By using a blockade, military analysts say, Beijing could try to force submission by Taiwan’s government without an invasion.
For decades, Washington has maintained a policy of strategic ambiguity, not saying whether it would directly intervene in a conflict. 

Though the White House says that policy hasn’t changed, President Biden has said that the U.S. would defend Taiwan if China tried to invade. 

In an interview that aired Sunday on CBS’s “60 Minutes,” he reiterated his position, saying the U.S. military would get involved if there was an unprecedented attack.

Speaking with the Journal before President Biden’s interview aired, Adm. Thomas said he didn’t know if China would carry out an invasion or a blockade, but it was his job to be ready for whatever they do. 

He said he hoped China would resolve differences over the island peacefully. If China were to mount a blockade, Adm. Thomas said the international community could step in.

“Clearly if they do something that’s non-kinetic, which, you know, a blockade is less kinetic,” he said, meaning it isn’t an all-out attack involving lethal force

“then that allows the international community to weigh in and to work together on how we’re going to solve that challenge.”

Beijing strongly opposed Mrs. Pelosi’s visit—the highest-level U.S. trip to the island in 25 years—and warned of unspecified countermeasures if she defied their warnings. 

Amid rising tensions, the U.S. military aircraft taking Mrs. Pelosi to Taiwan opted for an unusual, circuitous route instead of flying over the South China Sea on a near-linear path.

Asked why the plane took a circuitous route, Adm. Thomas said the decision was made at “high levels” because officials weren’t sure how China was going to respond. 

“There certainly was a lot of rhetoric by the PRC about, if she goes, there will be some consequences,” he said, referring to China by the acronym of its full name, the People’s Republic of China.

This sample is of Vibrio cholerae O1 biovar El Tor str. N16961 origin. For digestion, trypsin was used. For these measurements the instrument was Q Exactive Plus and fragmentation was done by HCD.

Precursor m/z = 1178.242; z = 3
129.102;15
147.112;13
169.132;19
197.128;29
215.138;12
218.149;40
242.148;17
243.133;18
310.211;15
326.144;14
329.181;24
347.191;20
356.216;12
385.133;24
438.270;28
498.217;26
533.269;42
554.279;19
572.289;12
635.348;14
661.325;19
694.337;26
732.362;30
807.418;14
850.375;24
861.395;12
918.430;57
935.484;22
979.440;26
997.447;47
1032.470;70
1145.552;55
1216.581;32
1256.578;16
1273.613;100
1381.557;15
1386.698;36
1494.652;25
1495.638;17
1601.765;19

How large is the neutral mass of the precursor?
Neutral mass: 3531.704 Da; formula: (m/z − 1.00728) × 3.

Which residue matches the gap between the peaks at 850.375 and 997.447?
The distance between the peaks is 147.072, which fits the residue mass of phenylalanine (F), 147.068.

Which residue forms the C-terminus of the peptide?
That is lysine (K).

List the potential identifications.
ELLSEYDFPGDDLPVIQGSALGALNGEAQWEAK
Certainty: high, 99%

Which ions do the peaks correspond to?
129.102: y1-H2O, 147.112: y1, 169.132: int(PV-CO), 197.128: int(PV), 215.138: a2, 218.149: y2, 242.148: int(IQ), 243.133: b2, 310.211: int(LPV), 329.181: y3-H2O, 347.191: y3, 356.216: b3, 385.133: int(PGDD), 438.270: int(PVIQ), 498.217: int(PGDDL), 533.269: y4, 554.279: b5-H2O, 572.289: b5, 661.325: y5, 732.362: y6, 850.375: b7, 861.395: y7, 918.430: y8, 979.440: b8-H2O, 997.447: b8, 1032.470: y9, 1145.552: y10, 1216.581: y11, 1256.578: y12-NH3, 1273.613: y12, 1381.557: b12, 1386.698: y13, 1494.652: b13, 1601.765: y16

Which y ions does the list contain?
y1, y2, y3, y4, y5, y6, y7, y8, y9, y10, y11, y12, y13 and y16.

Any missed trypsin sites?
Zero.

“You never quite know with the PRC if the rhetoric is real or if it’s just that—rhetoric—and just to prevent any miscalculation, there were some decisions made to give us a little bit more time and space to understand what their reaction might be.”

After the visit, China launched dayslong military exercises that included warplane and naval maneuvers, and it launched missiles over Taiwan’s main island for what is believed to have been the first time. Adm. Thomas said the firing of missiles was irresponsible and that China had “moved the goal posts just a little bit more” by doing so.
“There’s a term in Mandarin—can shi—nibbling like a silkworm,” he said. “They just kind of continue to push the boundaries, see what they can get away with.”

China’s Foreign Ministry didn’t immediately respond to a request for comment. 

China has accused the U.S. of escalating tensions over Taiwan and said Mrs. Pelosi’s visit could encourage the island’s politicians to seek independence.

Adm. Thomas said he sees China’s recent actions around Taiwan as an extension of the “might makes right” mentality he said the country has shown in the way it has militarized the South China Sea. 

China’s expansive claims in the South China Sea overlap with those of other countries in the region. It has during the past decade built artificial islands in those waters, equipping the outposts with military infrastructure and equipment.

“They’ve completely militarized those islands,” he said. “They already have all the bunkers they need, they already have all the fuel storage capacity they need, the ability to house troops, they have the missiles, the radars, the sensors.”
China has the world’s largest navy by size, though the U.S. has more-advanced warships, including a larger aircraft-carrier fleet, giving it a qualitative edge. 

Adm. Thomas said China is turning out navy ships at an impressive rate, while the U.S. doesn’t have as many shipyards producing navy ships as it needs. 

China, for instance, is producing its Type 055 destroyers—a large and heavily armed surface ship, also known as the Renhai-class cruiser, that has become a symbol of China’s naval modernization—at a much greater rate than the U.S. is producing guided-missile destroyers, he said.
“Capacity has a quality all of its own,” he said.
Difficulties China might have coordinating across different branches of its armed services, which is how modern militaries operate, has long been seen as a potential weakness for the country’s military. 

But China has made progress on that front, Adm. Thomas said. Aircraft from China’s air force are flying across water, whereas only its navy undertook such flights four years ago, he said.
“They are more joint than they were a year ago, three years ago, five years ago,” he said.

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23-AUG-2021 :: Xi Jinping is on a winning streak ever since he started salami slicing his then adversary President Obama.
Law & Politics

23-AUG-2021 :: Xi Jinping is on a winning streak ever since he started salami slicing his then adversary President Obama.